‘God’s Generous Love’ – 26th December 2021 – St. Stephen’s Day

To watch this morning's service on Youtube, please click here:


To download the order of service, please click here:

21 12 26 St Stephens Day Eucahrist (1)

The Readings

Acts 7.51-end
[Stephen said] ‘You stiff-necked people, uncircumcised in heart and ears, you are for ever opposing the Holy Spirit, just as your ancestors used to do. Which of the prophets did your ancestors not persecute? They killed those who foretold the coming of the Righteous One, and now you have become his betrayers and murderers. You are the ones that received the law as ordained by angels, and yet you have not kept it.’

When they heard these things, they became enraged and ground their teeth at Stephen. But filled with the Holy Spirit, he gazed into heaven and saw the glory of God and Jesus standing at the right hand of God. ‘Look,’ he said, ‘I see the heavens opened and the Son of Man standing at the right hand of God!’ But they covered their ears, and with a loud shout all rushed together against him. Then they dragged him out of the city and began to stone him; and the witnesses laid their coats at the feet of a young man named Saul. While they were stoning Stephen, he prayed, ‘Lord Jesus, receive my spirit.’ Then he knelt down and cried out in a loud voice, ‘Lord, do not hold this sin against them.’ When he had said this, he died.

Matthew 10.17-22
Beware of them, for they will hand you over to councils and flog you in their synagogues; and you will be dragged before governors and kings because of me, as a testimony to them and the Gentiles. When they hand you over, do not worry about how you are to speak or what you are to say; for what you are to say will be given to you at that time; for it is not you who speak, but the Spirit of your Father speaking through you. Brother will betray brother to death, and a father his child, and children will rise against parents and have them put to death; and you will be hated by all because of my name. But the one who endures to the end will be saved.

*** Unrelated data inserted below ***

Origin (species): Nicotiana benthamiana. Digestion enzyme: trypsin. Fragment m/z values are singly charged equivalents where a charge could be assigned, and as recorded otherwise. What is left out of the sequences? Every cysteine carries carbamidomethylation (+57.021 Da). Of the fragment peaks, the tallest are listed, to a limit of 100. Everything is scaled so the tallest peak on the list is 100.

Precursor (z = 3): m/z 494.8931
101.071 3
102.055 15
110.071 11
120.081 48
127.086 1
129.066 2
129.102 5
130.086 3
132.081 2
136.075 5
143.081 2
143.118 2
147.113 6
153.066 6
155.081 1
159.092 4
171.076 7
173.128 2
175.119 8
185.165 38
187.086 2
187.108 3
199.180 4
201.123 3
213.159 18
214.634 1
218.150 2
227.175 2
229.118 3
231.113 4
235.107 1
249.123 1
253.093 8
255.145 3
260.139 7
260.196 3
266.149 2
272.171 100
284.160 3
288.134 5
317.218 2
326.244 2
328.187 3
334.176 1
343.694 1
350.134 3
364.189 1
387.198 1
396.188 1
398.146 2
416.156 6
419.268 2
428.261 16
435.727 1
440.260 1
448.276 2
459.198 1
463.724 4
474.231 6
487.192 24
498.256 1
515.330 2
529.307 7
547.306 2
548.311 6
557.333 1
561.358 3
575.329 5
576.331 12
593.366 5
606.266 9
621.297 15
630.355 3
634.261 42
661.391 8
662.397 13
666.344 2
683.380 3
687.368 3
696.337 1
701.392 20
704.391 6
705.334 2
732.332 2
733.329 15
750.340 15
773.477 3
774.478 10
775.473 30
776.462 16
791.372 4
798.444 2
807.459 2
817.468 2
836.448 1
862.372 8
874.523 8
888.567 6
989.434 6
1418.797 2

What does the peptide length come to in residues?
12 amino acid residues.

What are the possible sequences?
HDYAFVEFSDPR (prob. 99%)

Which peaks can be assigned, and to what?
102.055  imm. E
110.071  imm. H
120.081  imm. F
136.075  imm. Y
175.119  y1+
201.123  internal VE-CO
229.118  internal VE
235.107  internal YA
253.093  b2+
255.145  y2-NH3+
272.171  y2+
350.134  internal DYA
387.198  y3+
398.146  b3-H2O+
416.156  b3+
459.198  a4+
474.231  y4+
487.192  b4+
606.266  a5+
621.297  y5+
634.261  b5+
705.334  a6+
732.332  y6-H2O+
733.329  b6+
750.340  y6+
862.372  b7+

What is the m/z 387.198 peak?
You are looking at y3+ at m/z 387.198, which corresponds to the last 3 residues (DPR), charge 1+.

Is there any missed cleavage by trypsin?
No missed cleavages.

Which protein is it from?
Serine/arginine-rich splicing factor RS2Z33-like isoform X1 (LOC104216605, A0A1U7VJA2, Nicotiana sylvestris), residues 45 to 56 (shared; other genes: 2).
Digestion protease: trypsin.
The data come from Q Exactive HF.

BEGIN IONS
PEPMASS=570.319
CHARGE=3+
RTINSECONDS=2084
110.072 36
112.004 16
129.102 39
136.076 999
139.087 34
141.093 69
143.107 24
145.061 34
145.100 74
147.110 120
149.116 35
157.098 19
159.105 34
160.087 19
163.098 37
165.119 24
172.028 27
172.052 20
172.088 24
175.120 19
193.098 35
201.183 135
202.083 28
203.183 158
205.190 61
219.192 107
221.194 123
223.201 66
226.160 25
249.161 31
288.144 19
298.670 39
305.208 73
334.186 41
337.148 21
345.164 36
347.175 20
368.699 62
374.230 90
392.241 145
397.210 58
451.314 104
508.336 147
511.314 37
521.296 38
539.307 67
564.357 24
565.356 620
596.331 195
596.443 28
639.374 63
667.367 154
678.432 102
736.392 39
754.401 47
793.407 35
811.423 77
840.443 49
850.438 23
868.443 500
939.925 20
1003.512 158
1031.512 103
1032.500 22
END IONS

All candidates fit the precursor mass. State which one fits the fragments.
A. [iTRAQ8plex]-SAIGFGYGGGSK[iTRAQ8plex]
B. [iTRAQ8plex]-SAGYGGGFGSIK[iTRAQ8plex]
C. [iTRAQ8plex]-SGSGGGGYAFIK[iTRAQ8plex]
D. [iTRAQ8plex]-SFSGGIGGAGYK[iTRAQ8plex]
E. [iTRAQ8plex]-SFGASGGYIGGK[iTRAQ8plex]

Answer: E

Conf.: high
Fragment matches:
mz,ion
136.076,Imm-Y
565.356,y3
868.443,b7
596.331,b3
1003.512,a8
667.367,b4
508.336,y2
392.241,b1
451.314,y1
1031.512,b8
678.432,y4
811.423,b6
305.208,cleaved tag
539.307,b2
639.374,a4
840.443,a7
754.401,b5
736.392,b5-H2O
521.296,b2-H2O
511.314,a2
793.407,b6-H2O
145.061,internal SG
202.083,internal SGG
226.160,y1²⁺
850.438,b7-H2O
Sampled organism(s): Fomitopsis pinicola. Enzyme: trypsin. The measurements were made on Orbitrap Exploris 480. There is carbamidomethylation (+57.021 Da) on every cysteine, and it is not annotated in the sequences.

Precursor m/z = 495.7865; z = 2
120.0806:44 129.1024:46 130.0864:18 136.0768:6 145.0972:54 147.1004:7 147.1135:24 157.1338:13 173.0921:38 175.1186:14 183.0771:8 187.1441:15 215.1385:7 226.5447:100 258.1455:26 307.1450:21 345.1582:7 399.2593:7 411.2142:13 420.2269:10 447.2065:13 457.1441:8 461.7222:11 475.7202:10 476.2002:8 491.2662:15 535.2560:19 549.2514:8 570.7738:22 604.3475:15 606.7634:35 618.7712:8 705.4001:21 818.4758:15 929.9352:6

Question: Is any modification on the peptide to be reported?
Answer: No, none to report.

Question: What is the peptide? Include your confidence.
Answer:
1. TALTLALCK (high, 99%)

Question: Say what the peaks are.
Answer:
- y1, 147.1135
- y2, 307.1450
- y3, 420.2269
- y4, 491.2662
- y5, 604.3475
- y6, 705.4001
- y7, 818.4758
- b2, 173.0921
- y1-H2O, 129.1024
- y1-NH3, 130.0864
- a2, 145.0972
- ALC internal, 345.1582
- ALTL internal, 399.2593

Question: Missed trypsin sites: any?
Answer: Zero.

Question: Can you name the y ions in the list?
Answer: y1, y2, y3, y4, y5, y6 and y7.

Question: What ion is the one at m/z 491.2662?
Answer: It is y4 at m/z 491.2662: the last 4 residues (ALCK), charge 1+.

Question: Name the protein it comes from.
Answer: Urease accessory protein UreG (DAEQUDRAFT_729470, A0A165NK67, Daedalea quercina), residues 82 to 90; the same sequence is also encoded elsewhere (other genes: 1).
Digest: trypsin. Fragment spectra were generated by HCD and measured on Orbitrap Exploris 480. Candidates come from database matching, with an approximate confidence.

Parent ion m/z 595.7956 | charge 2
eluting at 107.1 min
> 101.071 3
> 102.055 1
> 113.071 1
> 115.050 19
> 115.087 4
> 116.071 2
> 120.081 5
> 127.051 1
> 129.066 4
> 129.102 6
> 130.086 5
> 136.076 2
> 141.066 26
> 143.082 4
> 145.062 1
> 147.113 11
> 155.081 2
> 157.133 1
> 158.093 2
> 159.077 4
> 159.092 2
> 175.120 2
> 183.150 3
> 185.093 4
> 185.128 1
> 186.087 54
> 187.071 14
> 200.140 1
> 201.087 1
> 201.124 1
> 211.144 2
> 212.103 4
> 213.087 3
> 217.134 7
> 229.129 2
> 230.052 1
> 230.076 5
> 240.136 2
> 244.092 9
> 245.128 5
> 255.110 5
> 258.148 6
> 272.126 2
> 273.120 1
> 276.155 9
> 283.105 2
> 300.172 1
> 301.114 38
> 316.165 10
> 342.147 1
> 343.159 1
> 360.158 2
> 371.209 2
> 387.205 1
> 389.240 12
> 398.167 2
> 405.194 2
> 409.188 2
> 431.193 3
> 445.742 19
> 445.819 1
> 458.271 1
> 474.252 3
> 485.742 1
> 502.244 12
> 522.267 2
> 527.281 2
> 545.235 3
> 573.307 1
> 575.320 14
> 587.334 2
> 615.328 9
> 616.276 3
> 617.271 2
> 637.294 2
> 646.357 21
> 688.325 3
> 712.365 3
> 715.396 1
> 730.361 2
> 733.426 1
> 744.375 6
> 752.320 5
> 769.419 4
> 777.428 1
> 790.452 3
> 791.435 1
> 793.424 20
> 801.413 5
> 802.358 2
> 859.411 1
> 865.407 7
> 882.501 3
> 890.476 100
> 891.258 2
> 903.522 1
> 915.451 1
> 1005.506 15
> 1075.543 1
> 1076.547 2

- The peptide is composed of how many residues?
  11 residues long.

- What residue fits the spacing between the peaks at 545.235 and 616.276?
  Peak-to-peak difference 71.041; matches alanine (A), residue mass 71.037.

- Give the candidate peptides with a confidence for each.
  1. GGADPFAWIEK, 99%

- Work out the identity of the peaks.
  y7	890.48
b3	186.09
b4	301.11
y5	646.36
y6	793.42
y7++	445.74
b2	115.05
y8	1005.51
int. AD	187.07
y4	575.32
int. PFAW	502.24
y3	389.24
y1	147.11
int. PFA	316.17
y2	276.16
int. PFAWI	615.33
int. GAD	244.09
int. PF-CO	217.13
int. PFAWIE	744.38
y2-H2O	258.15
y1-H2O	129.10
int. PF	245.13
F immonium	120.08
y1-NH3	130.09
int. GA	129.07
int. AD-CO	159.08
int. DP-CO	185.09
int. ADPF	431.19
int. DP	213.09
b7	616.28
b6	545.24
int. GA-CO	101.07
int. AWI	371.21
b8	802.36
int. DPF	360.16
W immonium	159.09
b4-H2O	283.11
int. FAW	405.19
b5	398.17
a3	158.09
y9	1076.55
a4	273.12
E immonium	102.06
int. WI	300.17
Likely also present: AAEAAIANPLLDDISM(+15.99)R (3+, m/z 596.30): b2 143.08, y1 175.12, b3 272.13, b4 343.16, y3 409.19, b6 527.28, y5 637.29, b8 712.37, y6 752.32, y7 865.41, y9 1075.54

The Sermon
By Canon Dr. Matthew Rhodes

It is good to see you all on this Boxing Day. I wonder why you are here rather than at home nursing a hangover or having a lie in. Perhaps it’s because you are really hard core Christians who never miss a Sunday, in which case, well done. Or perhaps it’s because you need to get out of the house. If you’re on your own this year as many of us are, it’s good to be with others. Or perhaps you have a house full and need to escape. Whatever your motivation, you are very welcome and I might just have the very saint you need.
Today we celebrate the Feast of St Stephen, the first Christian martyr. Yesterday we gave thanks for the birth of the baby Jesus, but in the space of 24 hours our faith has to leave the stable and the ox and the ass and encounter some rather adult themes.
I heard some children on television the other day suggesting that Boxing Day was so named because the sport of boxing was created on this day. The truth of course is that the boxes in question are Christmas boxes which are traditionally given to servants and tradespeople. But there is still a certain amount of violence connected with today. There’s always quite a bit of violence and murder on the television at this time of year.
Perhaps it provides a balance to the need for us to be nice to each other at Christmas. A bit of spice to balance the sweetness of this time. But whatever the reason, it seems that violence at Christmas goes back a long way. In the church calendar on Boxing Day we hear about the brutal killing of Stephen by the religious authorities. He was stoned to death for his faith in Christ. And Saul, who later became St Paul, looked after the coats of those who did the stoning.